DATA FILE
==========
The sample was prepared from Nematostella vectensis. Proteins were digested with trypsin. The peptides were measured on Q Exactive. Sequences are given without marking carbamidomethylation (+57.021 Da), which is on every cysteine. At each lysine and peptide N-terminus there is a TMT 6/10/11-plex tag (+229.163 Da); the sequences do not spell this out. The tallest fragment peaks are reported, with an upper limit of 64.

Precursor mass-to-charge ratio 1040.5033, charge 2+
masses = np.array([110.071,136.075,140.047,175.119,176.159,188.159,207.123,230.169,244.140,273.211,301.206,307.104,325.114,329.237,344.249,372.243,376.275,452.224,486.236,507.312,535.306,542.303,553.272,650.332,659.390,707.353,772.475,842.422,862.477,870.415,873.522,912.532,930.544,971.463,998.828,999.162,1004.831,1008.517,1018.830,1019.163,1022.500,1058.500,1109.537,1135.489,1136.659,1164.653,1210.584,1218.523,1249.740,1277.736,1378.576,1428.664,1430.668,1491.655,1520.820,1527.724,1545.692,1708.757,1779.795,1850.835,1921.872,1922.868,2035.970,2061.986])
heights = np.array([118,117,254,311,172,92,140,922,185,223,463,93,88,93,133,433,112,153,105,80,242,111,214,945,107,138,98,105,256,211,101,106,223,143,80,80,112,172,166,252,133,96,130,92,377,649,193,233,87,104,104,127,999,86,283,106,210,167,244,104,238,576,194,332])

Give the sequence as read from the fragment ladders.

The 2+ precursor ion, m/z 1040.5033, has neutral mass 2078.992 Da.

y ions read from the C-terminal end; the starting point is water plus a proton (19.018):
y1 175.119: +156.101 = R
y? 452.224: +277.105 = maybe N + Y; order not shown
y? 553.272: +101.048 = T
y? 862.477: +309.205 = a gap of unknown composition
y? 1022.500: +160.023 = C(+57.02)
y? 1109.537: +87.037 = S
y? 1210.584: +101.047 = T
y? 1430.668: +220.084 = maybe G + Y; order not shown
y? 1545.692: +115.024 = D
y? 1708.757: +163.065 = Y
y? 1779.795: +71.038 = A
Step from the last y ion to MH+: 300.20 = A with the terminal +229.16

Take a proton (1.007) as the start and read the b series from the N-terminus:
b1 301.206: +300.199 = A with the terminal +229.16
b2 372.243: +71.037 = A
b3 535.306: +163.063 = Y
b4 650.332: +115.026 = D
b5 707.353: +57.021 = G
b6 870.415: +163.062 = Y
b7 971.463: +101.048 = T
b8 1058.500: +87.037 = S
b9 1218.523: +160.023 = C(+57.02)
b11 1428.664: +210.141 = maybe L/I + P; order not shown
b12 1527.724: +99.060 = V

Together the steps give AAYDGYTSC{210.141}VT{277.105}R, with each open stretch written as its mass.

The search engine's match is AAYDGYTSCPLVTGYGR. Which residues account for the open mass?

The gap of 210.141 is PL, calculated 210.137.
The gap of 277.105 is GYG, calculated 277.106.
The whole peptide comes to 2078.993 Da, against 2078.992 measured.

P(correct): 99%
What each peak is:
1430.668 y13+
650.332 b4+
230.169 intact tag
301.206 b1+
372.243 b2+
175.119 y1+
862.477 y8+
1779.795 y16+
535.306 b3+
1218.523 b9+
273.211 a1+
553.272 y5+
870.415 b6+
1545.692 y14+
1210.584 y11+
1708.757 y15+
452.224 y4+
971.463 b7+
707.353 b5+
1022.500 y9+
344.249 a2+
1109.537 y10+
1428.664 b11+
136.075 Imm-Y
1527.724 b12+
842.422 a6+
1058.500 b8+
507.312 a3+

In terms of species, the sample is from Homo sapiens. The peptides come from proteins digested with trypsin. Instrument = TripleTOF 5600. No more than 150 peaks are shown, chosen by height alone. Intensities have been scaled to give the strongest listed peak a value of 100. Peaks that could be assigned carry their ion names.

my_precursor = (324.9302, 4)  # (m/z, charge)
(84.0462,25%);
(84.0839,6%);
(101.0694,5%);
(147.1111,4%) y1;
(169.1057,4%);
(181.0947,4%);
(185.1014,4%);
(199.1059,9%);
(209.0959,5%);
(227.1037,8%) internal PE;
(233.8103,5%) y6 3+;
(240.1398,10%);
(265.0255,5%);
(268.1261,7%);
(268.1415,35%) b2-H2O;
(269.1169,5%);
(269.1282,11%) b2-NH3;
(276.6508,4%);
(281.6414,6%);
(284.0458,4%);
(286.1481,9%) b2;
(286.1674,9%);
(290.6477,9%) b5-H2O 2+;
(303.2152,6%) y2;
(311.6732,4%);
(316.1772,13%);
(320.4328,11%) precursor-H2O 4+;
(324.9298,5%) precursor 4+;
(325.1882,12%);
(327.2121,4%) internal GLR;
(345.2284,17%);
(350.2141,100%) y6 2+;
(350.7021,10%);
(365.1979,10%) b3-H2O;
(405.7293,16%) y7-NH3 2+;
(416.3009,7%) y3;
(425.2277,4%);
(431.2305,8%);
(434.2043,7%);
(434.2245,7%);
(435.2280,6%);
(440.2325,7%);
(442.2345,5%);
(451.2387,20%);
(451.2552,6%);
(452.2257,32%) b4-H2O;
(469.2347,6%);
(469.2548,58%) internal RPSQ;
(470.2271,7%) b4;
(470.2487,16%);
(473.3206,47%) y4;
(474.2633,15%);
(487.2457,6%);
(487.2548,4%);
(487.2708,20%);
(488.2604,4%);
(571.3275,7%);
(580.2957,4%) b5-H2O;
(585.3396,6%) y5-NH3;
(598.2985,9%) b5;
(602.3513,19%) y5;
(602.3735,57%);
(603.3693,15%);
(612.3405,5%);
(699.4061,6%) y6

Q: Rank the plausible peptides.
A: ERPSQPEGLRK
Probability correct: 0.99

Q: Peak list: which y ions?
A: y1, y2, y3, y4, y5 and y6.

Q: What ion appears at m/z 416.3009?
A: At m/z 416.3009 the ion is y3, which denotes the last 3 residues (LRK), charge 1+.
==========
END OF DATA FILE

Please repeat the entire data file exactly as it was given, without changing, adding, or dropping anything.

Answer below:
The sample was prepared from Nematostella vectensis. Proteins were digested with trypsin. The peptides were measured on Q Exactive. Sequences are given without marking carbamidomethylation (+57.021 Da), which is on every cysteine. At each lysine and peptide N-terminus there is a TMT 6/10/11-plex tag (+229.163 Da); the sequences do not spell this out. The tallest fragment peaks are reported, with an upper limit of 64.

Precursor mass-to-charge ratio 1040.5033, charge 2+
masses = np.array([110.071,136.075,140.047,175.119,176.159,188.159,207.123,230.169,244.140,273.211,301.206,307.104,325.114,329.237,344.249,372.243,376.275,452.224,486.236,507.312,535.306,542.303,553.272,650.332,659.390,707.353,772.475,842.422,862.477,870.415,873.522,912.532,930.544,971.463,998.828,999.162,1004.831,1008.517,1018.830,1019.163,1022.500,1058.500,1109.537,1135.489,1136.659,1164.653,1210.584,1218.523,1249.740,1277.736,1378.576,1428.664,1430.668,1491.655,1520.820,1527.724,1545.692,1708.757,1779.795,1850.835,1921.872,1922.868,2035.970,2061.986])
heights = np.array([118,117,254,311,172,92,140,922,185,223,463,93,88,93,133,433,112,153,105,80,242,111,214,945,107,138,98,105,256,211,101,106,223,143,80,80,112,172,166,252,133,96,130,92,377,649,193,233,87,104,104,127,999,86,283,106,210,167,244,104,238,576,194,332])

Give the sequence as read from the fragment ladders.

The 2+ precursor ion, m/z 1040.5033, has neutral mass 2078.992 Da.

y ions read from the C-terminal end; the starting point is water plus a proton (19.018):
y1 175.119: +156.101 = R
y? 452.224: +277.105 = maybe N + Y; order not shown
y? 553.272: +101.048 = T
y? 862.477: +309.205 = a gap of unknown composition
y? 1022.500: +160.023 = C(+57.02)
y? 1109.537: +87.037 = S
y? 1210.584: +101.047 = T
y? 1430.668: +220.084 = maybe G + Y; order not shown
y? 1545.692: +115.024 = D
y? 1708.757: +163.065 = Y
y? 1779.795: +71.038 = A
Step from the last y ion to MH+: 300.20 = A with the terminal +229.16

Take a proton (1.007) as the start and read the b series from the N-terminus:
b1 301.206: +300.199 = A with the terminal +229.16
b2 372.243: +71.037 = A
b3 535.306: +163.063 = Y
b4 650.332: +115.026 = D
b5 707.353: +57.021 = G
b6 870.415: +163.062 = Y
b7 971.463: +101.048 = T
b8 1058.500: +87.037 = S
b9 1218.523: +160.023 = C(+57.02)
b11 1428.664: +210.141 = maybe L/I + P; order not shown
b12 1527.724: +99.060 = V

Together the steps give AAYDGYTSC{210.141}VT{277.105}R, with each open stretch written as its mass.

The search engine's match is AAYDGYTSCPLVTGYGR. Which residues account for the open mass?

The gap of 210.141 is PL, calculated 210.137.
The gap of 277.105 is GYG, calculated 277.106.
The whole peptide comes to 2078.993 Da, against 2078.992 measured.

P(correct): 99%
What each peak is:
1430.668 y13+
650.332 b4+
230.169 intact tag
301.206 b1+
372.243 b2+
175.119 y1+
862.477 y8+
1779.795 y16+
535.306 b3+
1218.523 b9+
273.211 a1+
553.272 y5+
870.415 b6+
1545.692 y14+
1210.584 y11+
1708.757 y15+
452.224 y4+
971.463 b7+
707.353 b5+
1022.500 y9+
344.249 a2+
1109.537 y10+
1428.664 b11+
136.075 Imm-Y
1527.724 b12+
842.422 a6+
1058.500 b8+
507.312 a3+

In terms of species, the sample is from Homo sapiens. The peptides come from proteins digested with trypsin. Instrument = TripleTOF 5600. No more than 150 peaks are shown, chosen by height alone. Intensities have been scaled to give the strongest listed peak a value of 100. Peaks that could be assigned carry their ion names.

my_precursor = (324.9302, 4)  # (m/z, charge)
(84.0462,25%);
(84.0839,6%);
(101.0694,5%);
(147.1111,4%) y1;
(169.1057,4%);
(181.0947,4%);
(185.1014,4%);
(199.1059,9%);
(209.0959,5%);
(227.1037,8%) internal PE;
(233.8103,5%) y6 3+;
(240.1398,10%);
(265.0255,5%);
(268.1261,7%);
(268.1415,35%) b2-H2O;
(269.1169,5%);
(269.1282,11%) b2-NH3;
(276.6508,4%);
(281.6414,6%);
(284.0458,4%);
(286.1481,9%) b2;
(286.1674,9%);
(290.6477,9%) b5-H2O 2+;
(303.2152,6%) y2;
(311.6732,4%);
(316.1772,13%);
(320.4328,11%) precursor-H2O 4+;
(324.9298,5%) precursor 4+;
(325.1882,12%);
(327.2121,4%) internal GLR;
(345.2284,17%);
(350.2141,100%) y6 2+;
(350.7021,10%);
(365.1979,10%) b3-H2O;
(405.7293,16%) y7-NH3 2+;
(416.3009,7%) y3;
(425.2277,4%);
(431.2305,8%);
(434.2043,7%);
(434.2245,7%);
(435.2280,6%);
(440.2325,7%);
(442.2345,5%);
(451.2387,20%);
(451.2552,6%);
(452.2257,32%) b4-H2O;
(469.2347,6%);
(469.2548,58%) internal RPSQ;
(470.2271,7%) b4;
(470.2487,16%);
(473.3206,47%) y4;
(474.2633,15%);
(487.2457,6%);
(487.2548,4%);
(487.2708,20%);
(488.2604,4%);
(571.3275,7%);
(580.2957,4%) b5-H2O;
(585.3396,6%) y5-NH3;
(598.2985,9%) b5;
(602.3513,19%) y5;
(602.3735,57%);
(603.3693,15%);
(612.3405,5%);
(699.4061,6%) y6

Q: Rank the plausible peptides.
A: ERPSQPEGLRK
Probability correct: 0.99

Q: Peak list: which y ions?
A: y1, y2, y3, y4, y5 and y6.

Q: What ion appears at m/z 416.3009?
A: At m/z 416.3009 the ion is y3, which denotes the last 3 residues (LRK), charge 1+.